“The Taliban has not announced its spring offensive while the government has launched its offensive, named Khalid, but still the Taliban have the upper hand militarily,” he told Arab News. “Whoever has the upper hand in the war front will be able to speak from a position of strength and can impose its conditions on the other side easily.”

Also on Monday, the UN confirmed that 13 civilians had died in US air strikes in northern Kunduz province.

“The mission expresses serious concern that initial fact-finding indicates that 10 of those killed were children, part of the same extended family whom were displaced by fighting elsewhere in the country,” it said in a statement.


Japan to send own force, won’t join US coalition for Mideast

Updated 5 min 7 sec ago

Japan to send own force, won’t join US coalition for Mideast

  • In June, a Japanese-operated tanker was attacked in the Gulf of Oman, and the US said Iran was responsible
  • US-Iranian relations have deteriorated since President Donald Trump last year pulled out of the 2015 nuclear deal
TOKYO: Japan’s government said Friday it has decided not to join a US coalition to protect commercial vessels in the Middle East but is preparing to send its own force to ensure the safe shipment of oil to Japan.
Chief Cabinet Secretary Yoshihide Suga said that Japan will keep cooperating closely with Washington even if it won’t join the initiative the US says is aimed at protecting commercial tankers from alleged Iranian attacks.
“Peace and stability in the Middle East is extremely important for the international society, including Japan,” Suga said at a news conference. “After we studied comprehensively what measures can be most effective, we have decided to pursue our own measures separately.”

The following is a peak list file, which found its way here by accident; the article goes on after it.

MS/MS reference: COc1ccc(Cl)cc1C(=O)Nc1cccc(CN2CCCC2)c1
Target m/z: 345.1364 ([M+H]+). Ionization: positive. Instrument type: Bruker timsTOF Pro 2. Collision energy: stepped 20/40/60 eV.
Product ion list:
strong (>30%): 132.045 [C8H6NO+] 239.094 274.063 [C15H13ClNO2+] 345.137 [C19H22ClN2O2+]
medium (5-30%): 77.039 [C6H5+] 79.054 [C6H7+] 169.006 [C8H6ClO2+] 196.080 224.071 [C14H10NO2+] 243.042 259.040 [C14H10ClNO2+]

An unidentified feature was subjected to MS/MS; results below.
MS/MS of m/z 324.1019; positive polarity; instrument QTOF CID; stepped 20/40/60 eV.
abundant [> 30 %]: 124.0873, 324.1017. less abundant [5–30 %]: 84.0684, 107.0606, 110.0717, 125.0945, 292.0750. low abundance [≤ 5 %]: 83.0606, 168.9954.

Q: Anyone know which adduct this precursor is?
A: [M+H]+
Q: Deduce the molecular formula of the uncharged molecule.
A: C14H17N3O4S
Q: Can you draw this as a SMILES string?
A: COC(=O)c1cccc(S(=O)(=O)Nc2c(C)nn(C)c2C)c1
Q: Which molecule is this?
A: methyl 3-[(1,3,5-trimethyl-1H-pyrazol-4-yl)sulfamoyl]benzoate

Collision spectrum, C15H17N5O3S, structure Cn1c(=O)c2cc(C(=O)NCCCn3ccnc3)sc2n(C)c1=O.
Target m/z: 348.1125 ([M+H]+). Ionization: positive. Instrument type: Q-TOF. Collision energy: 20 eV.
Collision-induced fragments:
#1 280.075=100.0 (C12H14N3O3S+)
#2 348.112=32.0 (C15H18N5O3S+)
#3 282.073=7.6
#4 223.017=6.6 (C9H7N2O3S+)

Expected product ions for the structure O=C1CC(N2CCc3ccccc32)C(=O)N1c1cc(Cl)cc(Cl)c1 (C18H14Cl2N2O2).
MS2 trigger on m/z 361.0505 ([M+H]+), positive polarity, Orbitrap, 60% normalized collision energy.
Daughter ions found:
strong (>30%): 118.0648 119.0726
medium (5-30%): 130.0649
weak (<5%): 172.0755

Japan’s energy needs rely heavily on oil imports. It has kept friendly ties with Iran and is reluctant to join such a force.
Japanese Prime Minister Shinzo Abe has tried to help ease tension between Washington and Tehran.
US-Iranian relations have deteriorated since President Donald Trump last year pulled out of the 2015 nuclear deal between Iran and world powers and re-imposed sanctions that deteriorated the Iranian economy. Iran has since begun breaking terms of the deal.
The tensions have included seizures of oil tankers at sea.
Suga said Japan plans to deploy warships initially for information gathering purposes to the Gulf of Oman, the Northern Arabian Sea and nearby waters, but did not include the Strait of Hormuz at the center of the US-Iran tension. Warships are expected to Timing of a dispatch hasn’t been decided.
Sending warships to areas of military tension is a highly sensitive issue in Japan, where its pacifist postwar constitution strictly limits use of force to the country’s self-defense only. Prime Minister Shinzo Abe, however, has gradually expanded Japan’s military role.
In June, a Japanese-operated tanker was attacked in the Gulf of Oman, which Washington said Iran was responsible and urged Japan to join the US-led military initiative.